The Telephone Museum, Inc. Offers Children and Young Adults an Inspirational Opportunity to Discover Electricity and Engineering by Taking Apart Old and New Telephones.
The museum fosters enthusiasm for engineering by leveraging America’s remarkable telephone history with educational programs that compare modern day telecommunications to vintage technology. The museum’s telephone collection is the focal point of this effort, and in conjunction with a modern laboratory, serves to cultivate the entrepreneurial spirit which gave birth to the telephone and continues to drive today’s inventors and innovators.The insides of today's stuff is harder to see without specialized instruments, so we tear apart old analog phones to see the componentry that converts voice to electric current and back again. Then we compare this seemingly larger than life componentry of the 19TH century to today's semiconductor based versions. All things being equal, Ohm's Law is why smartphones work the same way as a candlestick phone. Furthermore, Ohm's Law is fundamental to all circuit design including smartphone RF and Logic circuit designs. So, in the spirit of taking stuff apart that is meaningful, we offer telephone workshops of all levels of electric theory.
Ohm’s Law is the First Faith Based Principal of Electrical Engineering.
To really understand it you have to have faith - A belief that something greater than you exists. When you accept it's physics you base all other concepts on that principal. Rule 1: there is a great power in the universe. Rule 2: to understand energy you must accept potential difference. Rule 3: what works in you is the flow of that energy. Rule 4: all are expected to show some resistance, every filament of you Rule 5: when these three are in the circle a great and bright light appears. Ohm's Law combines the smallest of all physical elements, the electron, which you cannot see, the potential power, which you cannot feel, and the imagination, which you must accept to bring them together, if you are ever to see the light of truth, all through faith. - Jorome Gibbon
'Telephone Workshops' is a full-scale development project that examines the impact of a scalable, STEM afterschool program which inspires children and young teens to become engineers. This project builds on two years of Telephone Workshops which demonstrate improvements in participants' engineering interest, history and mathematics knowledge, and self-efficacy. It also tests the model for scale, breadth, and depth. The content emphasis is electric theory and engineering and includes topics such as Ohm’s Law, historically significant telephone advancements, semiconductor technology, telephone architecture, transmitters, receivers, inductors, handsets, and historical figures in science.
The project targets youth and teens in the Greater Boston Area. The design is focused around electric theory and is intended to foster participants' intrinsic curiosity and self-motivation while discovering the invisible world of electricity with physical and mathematical analogies. Participants engage in ‘taking stuff apart’ as they uncover the practical applications of electric theory as applied to telephony. The activities are provided in a series of Telephone Workshops which take place in afterschool programs such as LEAP (Lincoln Extended Activity Program). The Telephone Workshops are taught by undergraduate and graduate engineering students with support from engineers who serve as mentors. The project deliverable is a two-year longitudinal evaluation designed to assess the impact of the Telephone Workshops in an informal atmosphere and the participants' interest in and understanding of engineering. This project will reach approximately one thousand students.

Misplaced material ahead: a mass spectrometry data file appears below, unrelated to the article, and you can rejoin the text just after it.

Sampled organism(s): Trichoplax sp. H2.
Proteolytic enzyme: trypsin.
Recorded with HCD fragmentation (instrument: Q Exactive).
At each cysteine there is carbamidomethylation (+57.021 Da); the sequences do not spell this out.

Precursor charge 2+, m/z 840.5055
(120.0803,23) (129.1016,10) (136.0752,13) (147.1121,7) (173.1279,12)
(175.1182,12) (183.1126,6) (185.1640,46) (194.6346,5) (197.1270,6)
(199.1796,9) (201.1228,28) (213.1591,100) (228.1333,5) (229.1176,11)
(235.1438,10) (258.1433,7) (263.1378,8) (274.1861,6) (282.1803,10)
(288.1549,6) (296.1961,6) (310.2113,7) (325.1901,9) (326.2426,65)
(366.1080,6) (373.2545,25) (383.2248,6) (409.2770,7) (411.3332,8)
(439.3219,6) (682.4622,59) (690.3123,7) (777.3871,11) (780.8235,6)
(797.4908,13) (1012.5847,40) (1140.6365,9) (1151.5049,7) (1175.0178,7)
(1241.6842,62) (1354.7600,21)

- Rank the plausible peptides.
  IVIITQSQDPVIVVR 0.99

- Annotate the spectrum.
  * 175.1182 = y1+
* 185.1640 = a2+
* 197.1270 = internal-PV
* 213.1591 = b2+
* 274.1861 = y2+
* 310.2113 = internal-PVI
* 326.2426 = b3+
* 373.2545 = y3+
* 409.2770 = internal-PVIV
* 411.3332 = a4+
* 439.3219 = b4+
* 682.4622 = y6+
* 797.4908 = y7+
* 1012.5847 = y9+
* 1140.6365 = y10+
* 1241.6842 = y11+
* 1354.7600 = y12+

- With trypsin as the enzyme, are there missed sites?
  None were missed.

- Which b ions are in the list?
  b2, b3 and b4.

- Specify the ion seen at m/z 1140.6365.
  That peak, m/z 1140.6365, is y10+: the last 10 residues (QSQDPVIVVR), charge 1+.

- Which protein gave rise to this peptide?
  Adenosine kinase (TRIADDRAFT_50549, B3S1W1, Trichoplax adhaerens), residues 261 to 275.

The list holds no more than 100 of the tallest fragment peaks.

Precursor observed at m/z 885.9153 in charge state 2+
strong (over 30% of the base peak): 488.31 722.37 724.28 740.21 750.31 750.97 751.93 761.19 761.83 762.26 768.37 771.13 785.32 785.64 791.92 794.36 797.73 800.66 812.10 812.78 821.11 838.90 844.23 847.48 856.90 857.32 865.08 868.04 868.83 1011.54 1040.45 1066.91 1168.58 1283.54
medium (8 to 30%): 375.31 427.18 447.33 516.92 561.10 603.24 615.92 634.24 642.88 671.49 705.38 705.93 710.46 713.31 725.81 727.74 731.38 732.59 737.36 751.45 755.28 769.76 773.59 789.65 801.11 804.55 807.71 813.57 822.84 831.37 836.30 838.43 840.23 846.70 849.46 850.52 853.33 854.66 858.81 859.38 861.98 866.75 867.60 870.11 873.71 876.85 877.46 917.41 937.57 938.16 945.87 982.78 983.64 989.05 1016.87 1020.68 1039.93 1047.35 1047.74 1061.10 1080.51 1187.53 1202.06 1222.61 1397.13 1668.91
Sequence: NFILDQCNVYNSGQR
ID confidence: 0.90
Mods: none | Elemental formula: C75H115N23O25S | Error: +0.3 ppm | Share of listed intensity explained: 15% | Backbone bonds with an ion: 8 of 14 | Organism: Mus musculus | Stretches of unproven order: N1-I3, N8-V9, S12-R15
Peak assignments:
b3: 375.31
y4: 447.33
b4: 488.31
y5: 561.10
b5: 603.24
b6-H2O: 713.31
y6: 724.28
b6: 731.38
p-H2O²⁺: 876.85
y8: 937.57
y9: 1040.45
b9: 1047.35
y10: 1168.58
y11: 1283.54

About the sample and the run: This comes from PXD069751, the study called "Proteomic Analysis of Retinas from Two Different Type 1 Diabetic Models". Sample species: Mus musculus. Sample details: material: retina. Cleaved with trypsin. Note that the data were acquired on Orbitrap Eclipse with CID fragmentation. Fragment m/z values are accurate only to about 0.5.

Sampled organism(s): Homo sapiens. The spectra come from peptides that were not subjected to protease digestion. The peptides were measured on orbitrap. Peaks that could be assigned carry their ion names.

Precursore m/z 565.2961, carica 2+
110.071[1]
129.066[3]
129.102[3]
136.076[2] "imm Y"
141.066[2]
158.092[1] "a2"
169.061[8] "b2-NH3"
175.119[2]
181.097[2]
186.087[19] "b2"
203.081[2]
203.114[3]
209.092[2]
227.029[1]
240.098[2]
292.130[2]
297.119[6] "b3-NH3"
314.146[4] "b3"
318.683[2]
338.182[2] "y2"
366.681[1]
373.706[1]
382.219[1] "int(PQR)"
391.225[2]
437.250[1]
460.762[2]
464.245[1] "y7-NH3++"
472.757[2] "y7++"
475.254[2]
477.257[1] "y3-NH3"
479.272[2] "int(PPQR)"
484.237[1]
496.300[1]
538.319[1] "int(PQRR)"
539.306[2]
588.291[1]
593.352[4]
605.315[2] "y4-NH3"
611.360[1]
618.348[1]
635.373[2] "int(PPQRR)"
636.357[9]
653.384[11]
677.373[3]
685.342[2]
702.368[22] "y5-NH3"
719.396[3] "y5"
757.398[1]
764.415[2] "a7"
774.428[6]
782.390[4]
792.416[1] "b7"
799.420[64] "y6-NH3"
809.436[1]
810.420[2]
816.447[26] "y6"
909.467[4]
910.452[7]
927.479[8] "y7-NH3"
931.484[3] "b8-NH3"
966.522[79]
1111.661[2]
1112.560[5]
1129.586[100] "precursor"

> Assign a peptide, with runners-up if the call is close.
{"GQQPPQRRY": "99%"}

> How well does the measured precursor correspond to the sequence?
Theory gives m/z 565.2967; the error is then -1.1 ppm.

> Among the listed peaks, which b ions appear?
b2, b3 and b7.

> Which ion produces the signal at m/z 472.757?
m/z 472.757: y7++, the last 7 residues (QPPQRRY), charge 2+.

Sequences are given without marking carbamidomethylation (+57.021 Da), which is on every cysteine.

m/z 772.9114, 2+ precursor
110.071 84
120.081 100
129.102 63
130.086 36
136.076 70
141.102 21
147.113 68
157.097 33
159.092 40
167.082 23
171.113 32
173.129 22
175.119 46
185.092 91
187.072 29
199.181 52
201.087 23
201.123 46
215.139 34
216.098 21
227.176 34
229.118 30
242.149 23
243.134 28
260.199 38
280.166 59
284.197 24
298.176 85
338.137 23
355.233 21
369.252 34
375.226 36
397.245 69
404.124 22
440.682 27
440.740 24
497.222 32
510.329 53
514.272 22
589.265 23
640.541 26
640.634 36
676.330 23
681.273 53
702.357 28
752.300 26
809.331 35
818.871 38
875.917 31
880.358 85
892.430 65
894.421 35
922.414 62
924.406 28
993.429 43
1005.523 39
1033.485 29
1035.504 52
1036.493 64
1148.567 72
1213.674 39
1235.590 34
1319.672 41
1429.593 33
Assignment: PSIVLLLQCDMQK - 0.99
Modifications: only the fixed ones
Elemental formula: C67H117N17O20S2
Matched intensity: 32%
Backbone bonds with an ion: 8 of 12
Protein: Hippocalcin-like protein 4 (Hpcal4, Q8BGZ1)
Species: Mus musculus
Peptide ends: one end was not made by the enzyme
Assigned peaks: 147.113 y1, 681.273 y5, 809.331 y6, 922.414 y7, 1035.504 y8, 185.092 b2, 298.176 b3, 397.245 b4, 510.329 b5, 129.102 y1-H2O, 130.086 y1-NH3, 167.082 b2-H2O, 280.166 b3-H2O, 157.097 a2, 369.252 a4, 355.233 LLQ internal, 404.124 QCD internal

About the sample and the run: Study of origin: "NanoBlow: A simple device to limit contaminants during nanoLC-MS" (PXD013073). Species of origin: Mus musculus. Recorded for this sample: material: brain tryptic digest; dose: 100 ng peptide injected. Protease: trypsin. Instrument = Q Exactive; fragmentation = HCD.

The evaluation will be conducted by The Telephone Museum, Inc. The evaluation questions are as follows: Are activities such as taking stuff apart, wiring of components, as well as the Telephone Workshops, aligned with the project's goals? What is the impact on participants' interest in and understanding of electric theory as a mathematical ratio? What is the impact on participants' interest in and understanding of the voice-to-electric current-to-voice phenomenon? What is the impact on participants' hands-on tool skills and dexterity with small parts? Is the project scalable, able to produce effective learning tools, and develop long-term partnerships with schools? Stage 1 begins with the creation of a schedule by The Telephone Museum, Inc. and the collection of baseline data on participants' STEM experiences and knowledge. Stage 2 involves a two year collection of formative evaluation data on; teaching by the Telephone Workshops’ informal educators, understanding of electric theory, taking stuff apart, wiring of components, and knowledge of historic technical events. Finally, a summative evaluation addresses how well the project met the goals associated with improving participants' understanding of electric theory, engineering, historically significant telephone advancements, as well as scalability.
The project extends its impact in the professional education communities via various online social networking forums as part of a comprehensive dissemination plan. The Telephone Workshops help informal science education organizations broaden participation, promote collaboration between schools and informal science education organizations, help increase STEM-based community awareness, and compel parents to invest in and help sustain a community STEM program. The Telephone Workshops’ model for sustained STEM learning experiences promises to help advance the field.